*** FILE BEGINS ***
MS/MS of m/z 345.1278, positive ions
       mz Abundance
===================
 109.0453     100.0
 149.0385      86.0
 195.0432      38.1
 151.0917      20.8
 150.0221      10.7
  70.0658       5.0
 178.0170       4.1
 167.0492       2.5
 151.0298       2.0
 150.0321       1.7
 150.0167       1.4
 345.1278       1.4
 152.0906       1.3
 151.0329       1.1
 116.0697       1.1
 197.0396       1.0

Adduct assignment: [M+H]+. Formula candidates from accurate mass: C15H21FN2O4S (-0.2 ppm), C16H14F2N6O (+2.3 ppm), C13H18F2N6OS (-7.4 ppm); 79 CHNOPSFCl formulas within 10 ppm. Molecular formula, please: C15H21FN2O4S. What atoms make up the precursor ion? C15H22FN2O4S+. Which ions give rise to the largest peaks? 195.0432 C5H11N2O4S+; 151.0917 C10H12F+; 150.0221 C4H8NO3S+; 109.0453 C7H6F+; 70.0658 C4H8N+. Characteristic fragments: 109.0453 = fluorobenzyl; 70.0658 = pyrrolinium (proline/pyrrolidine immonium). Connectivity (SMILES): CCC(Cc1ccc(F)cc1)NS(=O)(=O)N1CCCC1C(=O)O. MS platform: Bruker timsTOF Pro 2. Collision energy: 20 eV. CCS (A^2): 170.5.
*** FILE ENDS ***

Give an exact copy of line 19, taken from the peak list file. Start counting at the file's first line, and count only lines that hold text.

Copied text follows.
 197.0396       1.0